Aug 26, 2020

Vanadium-base alloys for fusion reactor applications — a review☆

Posted by in categories: materials, nuclear energy

Vanadium could be used for outer hulls of spaceships to absorb sun like energy or higher.

Vanadium-base alloys offer potentially significant advantages over other candidate alloys as a structural material for fusion reactor first wall/blanket applications. Although the data base is more limited than that for the other leading candidate structural materials, viz., austenitic and ferritic steels, vanadium-base alloys exhibit several properties that make them particularly attractive for the fusion reactor environment. This paper presents a review of the structural material requirements, a summary of the materials data base for selected vanadium-base alloys with emphasis on the V-15Cr-5Ti alloy, and a comparison of projected performance characteristics compared to other candidate alloys. Also, critical research and development (R&D) needs are defined.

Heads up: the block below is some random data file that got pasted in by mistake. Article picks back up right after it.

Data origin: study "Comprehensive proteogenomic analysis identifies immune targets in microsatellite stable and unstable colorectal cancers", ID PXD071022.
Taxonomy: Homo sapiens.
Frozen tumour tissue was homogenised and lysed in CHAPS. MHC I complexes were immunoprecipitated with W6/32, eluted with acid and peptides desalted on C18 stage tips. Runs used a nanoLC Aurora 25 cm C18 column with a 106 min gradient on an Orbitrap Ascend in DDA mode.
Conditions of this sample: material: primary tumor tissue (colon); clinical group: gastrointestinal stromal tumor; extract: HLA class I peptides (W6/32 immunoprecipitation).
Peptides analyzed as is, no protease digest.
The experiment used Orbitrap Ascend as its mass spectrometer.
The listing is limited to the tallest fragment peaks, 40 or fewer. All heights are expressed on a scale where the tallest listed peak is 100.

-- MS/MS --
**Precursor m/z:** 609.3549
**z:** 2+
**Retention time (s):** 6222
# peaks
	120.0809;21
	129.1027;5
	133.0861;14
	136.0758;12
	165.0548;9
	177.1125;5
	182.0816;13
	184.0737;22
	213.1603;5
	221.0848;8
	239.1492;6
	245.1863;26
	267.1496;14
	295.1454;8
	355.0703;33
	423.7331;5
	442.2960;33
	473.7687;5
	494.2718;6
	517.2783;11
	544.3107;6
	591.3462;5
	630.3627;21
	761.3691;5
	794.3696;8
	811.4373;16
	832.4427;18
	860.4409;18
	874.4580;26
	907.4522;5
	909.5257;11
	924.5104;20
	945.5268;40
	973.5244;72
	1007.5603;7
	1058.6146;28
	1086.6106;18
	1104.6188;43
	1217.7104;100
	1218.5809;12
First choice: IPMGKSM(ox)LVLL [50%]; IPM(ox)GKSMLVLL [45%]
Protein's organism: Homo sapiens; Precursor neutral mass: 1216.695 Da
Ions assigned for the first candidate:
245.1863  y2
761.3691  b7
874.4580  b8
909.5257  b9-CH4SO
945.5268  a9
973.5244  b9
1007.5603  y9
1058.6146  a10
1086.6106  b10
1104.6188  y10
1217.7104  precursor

The relatively high thermal conductivity and low thermal expansion coefficient of vanadium-base alloys, which result in lower thermal stresses for a given heat flux compared to most other candidate alloys, should enhance the reactor wall-load and lifetime capability. Since the mechanical strength of vanadium-base alloys is retained at relatively high temperatures, higher operating temperatures are projected for these alloys than for austenitic or ferritic steels. The refractory metals, including vanadium, characteristically exhibit good corrosion resistance in purified liquid metals. The vanadium alloys also exhibit favorable neutronic properties which include lower parasitic neutron absorption leading to better tritium breeding performance, lower bulk nuclear heating rates, and lower helium generation rates compared to the steels.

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